Enid Marx’s work, made possible by similar conditions of an upper-middle class status, exemplifies the ways in which innovative making can infiltrate mass-produced design. Lotte Crawford examines the ‘tough, domestic physical process’ that went into Marx’s brand of block making, from hand-making dyes from natural materials to steaming and drying the fabrics. Although best known for her mass produced fabrics, Crawford shows us how Marx found her own distinctive style in the inter-war period through an intensive hands-on approach that led her to selling work in burgeoning craft shops.
This question of money – of earnings – is certainly a pertinent one when it comes to women’s making. The Gee’s Bend co-operative have been making quilts since the 1960s, championed by a variety of artworld luminaries. Unsurprisingly, they too have been plagued with a patriarchal appropriation of their output, with percentages and cuts taken away from the women. As bell hooks writes, ‘The work of black women quiltmakers needs special feminist critical commentary which considers the impact of race, sex and class’. The way in which the Gee’s Bend quiltmakers have earned art world recognition often irons out the conditions in which they have crafted; white critics seem more interested in drawing Op Art connections than supporting their co-op or tracing their abstract designs back to the ‘crazy quilt’ innovated by slaves. Our spotlight feature offers up some examples of their work.
Generating an income from craft brings us to Lucy Lippard’s critique ‘Something From Nothing’ (1978). She wonders if the return to handicrafts is merely bored women appropriating the very real working-class need to make and mend. What for some can be a hobby, for others is a daily necessity. Fetishising a ‘Make, Do, Mend’ mentality obscures the thrifting and crafting that is undertaken for survival. The original book, published in 1943, was filled with wartime tips for ‘thrifty design ideas and advice on reusing old clothing’ but with an updated version published in 2009 by John Lewis, the ‘blitz mentality’ was used to hide the real impacts of austerity and economic recession that have now characterised the UK for the last decade.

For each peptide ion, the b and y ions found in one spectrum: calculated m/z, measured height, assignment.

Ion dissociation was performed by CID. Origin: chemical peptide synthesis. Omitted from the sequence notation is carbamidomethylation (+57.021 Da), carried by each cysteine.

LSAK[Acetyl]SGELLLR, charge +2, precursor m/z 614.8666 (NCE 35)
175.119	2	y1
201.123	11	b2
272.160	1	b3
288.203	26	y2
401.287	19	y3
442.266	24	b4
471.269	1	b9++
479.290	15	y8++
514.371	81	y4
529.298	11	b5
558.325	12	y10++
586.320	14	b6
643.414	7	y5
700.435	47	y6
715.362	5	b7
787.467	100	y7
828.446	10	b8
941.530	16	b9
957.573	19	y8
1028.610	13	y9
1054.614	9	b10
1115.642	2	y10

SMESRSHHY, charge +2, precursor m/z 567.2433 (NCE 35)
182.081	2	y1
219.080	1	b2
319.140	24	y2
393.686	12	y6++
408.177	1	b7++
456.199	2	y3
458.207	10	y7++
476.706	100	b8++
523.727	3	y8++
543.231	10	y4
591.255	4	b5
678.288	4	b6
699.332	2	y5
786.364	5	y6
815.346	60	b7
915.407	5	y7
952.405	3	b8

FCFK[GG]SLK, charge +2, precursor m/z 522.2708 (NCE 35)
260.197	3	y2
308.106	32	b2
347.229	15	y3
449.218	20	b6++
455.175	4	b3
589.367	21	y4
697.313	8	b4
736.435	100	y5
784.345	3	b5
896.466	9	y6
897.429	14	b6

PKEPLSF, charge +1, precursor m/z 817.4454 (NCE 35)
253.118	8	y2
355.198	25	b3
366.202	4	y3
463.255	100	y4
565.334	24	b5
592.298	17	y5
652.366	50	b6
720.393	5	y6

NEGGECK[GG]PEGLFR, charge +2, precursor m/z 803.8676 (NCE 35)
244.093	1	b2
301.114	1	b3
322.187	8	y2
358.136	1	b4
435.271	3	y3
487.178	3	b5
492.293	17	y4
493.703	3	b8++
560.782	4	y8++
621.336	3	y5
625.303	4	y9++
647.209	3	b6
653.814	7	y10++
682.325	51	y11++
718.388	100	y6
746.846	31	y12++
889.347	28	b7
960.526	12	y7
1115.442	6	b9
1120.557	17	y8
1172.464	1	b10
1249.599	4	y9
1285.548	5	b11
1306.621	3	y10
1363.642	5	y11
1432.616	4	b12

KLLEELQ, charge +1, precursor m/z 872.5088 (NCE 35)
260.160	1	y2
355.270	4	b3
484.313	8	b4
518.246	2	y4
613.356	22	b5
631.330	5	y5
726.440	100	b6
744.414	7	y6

In the conditions of austerity, community is paramount and another emergent theme from the work brought together in this issue. Community and resistance can be seen in the co-operatives, the peer-review culture of queer resistance, the activist printmaking and zinemaking. From community skill-swapping to the twentieth-century’s evolving education for women in the arts, ‘women’s work’ is a tool for empowering and enabling people to come together to create and challenge.
We hope you enjoy this issue’s offerings. Thank you to all our readers and contributors and warmly encourage submissions rom all disciplines. Please take a look at our ongoing Call for Submissions or drop us an email.